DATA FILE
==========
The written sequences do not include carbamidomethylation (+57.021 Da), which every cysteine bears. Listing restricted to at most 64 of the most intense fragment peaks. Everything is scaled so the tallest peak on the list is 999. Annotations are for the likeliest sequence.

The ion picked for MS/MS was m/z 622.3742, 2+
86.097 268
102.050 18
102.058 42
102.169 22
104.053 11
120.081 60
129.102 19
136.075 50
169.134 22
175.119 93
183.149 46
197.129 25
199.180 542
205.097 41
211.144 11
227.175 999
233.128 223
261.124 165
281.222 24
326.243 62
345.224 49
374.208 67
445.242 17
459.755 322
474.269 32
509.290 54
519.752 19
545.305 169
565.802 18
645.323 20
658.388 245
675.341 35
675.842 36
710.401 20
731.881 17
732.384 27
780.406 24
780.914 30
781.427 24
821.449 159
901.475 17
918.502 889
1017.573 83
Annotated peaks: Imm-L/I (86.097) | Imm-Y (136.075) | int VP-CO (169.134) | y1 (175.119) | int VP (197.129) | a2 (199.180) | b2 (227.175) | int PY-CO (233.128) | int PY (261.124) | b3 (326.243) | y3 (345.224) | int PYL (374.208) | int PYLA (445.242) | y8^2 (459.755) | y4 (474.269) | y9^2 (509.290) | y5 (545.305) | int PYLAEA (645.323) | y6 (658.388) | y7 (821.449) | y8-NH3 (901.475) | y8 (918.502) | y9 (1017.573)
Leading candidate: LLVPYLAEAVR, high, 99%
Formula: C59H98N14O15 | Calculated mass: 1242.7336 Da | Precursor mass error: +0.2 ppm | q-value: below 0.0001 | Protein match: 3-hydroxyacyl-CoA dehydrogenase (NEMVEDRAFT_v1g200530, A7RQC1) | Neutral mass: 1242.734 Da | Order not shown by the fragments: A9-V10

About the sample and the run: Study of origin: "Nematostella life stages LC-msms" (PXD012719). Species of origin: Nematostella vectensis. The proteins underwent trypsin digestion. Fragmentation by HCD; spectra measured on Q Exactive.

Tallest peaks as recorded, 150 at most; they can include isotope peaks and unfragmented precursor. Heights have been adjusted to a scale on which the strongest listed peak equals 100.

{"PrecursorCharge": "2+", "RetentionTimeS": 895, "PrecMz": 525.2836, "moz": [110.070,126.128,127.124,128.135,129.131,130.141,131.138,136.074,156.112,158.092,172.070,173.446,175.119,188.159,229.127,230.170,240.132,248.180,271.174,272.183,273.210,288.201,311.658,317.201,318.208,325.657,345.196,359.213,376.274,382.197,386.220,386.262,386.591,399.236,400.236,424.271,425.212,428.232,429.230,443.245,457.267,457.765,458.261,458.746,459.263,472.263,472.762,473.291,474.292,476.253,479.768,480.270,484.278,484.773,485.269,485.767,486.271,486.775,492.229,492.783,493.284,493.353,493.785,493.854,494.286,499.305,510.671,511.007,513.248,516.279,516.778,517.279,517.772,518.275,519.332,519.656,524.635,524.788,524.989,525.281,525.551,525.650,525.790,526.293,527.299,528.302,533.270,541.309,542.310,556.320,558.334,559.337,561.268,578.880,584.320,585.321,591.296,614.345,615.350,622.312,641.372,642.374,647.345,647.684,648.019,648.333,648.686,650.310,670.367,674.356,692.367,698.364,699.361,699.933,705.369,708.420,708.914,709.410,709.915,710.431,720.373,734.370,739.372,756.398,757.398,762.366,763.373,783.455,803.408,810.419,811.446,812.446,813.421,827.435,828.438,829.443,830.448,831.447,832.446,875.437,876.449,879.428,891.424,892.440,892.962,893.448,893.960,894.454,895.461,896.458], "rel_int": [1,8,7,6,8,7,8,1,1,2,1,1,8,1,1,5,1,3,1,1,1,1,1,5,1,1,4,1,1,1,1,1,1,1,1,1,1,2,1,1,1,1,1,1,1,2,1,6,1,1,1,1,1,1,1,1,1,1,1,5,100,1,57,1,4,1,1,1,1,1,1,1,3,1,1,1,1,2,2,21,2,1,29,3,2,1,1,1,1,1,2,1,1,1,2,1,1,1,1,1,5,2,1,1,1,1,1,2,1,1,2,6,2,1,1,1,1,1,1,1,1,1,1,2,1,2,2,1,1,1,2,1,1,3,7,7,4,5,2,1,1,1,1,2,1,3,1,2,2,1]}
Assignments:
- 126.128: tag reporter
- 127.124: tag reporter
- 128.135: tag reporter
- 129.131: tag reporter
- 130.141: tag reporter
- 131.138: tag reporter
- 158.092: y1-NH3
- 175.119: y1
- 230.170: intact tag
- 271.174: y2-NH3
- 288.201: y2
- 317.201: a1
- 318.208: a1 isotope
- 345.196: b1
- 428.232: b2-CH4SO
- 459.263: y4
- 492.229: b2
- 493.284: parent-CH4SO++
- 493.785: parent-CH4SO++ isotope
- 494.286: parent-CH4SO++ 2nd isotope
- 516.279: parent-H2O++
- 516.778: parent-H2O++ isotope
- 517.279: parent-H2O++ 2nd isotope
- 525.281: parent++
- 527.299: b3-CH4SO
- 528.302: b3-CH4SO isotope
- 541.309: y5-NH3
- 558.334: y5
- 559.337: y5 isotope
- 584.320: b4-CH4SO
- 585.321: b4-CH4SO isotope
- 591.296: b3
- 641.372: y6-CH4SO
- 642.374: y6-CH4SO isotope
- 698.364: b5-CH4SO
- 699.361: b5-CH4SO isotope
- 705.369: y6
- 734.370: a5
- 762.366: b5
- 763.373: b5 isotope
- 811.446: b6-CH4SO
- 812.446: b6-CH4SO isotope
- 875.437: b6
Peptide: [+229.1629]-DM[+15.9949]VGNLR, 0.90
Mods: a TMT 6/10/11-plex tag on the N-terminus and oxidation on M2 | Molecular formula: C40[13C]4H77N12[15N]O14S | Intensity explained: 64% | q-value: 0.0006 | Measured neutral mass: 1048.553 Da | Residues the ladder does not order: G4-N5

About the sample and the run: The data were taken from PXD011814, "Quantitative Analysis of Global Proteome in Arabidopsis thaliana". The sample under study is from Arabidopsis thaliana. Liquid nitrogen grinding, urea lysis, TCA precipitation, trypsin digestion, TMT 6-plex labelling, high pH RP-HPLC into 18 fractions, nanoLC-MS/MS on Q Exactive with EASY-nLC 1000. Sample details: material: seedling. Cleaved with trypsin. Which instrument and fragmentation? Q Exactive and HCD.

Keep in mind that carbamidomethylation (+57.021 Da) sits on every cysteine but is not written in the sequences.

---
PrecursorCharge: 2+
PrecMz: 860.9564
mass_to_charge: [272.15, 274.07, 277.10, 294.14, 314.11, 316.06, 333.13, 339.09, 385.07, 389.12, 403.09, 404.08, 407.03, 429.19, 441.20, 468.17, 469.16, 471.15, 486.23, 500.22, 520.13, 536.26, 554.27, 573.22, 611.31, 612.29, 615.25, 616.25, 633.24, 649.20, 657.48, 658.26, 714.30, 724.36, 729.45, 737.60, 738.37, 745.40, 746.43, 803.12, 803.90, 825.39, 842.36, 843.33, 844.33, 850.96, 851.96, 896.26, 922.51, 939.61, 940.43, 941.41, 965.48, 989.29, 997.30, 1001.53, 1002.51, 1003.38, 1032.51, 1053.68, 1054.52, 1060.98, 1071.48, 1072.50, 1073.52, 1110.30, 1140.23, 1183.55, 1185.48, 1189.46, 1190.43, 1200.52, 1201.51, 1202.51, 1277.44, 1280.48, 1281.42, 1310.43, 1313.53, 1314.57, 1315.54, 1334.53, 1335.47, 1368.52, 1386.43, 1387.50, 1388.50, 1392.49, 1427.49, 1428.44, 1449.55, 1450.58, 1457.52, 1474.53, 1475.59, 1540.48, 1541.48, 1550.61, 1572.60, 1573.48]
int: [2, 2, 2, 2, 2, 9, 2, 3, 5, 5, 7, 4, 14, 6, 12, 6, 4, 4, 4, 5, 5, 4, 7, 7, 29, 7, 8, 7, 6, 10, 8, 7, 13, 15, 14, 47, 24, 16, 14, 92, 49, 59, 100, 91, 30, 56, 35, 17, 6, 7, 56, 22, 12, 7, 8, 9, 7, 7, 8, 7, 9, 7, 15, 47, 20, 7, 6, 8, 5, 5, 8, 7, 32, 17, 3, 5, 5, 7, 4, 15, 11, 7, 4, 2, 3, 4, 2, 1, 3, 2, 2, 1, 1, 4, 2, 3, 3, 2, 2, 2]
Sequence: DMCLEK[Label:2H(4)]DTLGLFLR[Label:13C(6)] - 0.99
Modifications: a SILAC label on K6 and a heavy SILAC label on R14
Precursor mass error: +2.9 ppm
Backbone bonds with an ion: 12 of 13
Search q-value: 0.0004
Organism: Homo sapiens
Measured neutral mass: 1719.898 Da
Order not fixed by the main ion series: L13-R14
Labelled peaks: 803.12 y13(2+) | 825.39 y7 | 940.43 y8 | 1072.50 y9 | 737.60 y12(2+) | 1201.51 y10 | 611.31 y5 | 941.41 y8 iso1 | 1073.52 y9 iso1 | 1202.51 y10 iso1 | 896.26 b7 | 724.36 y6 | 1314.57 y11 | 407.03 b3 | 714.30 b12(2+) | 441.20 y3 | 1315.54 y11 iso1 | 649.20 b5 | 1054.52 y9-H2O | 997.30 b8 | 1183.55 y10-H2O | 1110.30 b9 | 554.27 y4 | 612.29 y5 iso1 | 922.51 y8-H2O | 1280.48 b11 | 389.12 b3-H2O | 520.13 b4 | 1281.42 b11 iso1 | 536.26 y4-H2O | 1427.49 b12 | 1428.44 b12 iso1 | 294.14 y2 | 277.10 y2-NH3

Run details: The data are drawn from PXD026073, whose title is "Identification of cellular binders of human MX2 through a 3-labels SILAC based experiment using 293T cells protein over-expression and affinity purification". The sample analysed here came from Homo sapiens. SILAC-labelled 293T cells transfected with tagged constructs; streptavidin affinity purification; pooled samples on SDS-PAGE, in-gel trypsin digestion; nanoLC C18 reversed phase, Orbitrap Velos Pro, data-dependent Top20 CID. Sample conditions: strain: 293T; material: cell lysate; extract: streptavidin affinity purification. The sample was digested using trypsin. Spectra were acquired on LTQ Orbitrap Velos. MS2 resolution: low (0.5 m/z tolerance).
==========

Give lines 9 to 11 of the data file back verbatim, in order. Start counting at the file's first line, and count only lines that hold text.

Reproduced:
129.102 19
136.075 50
169.134 22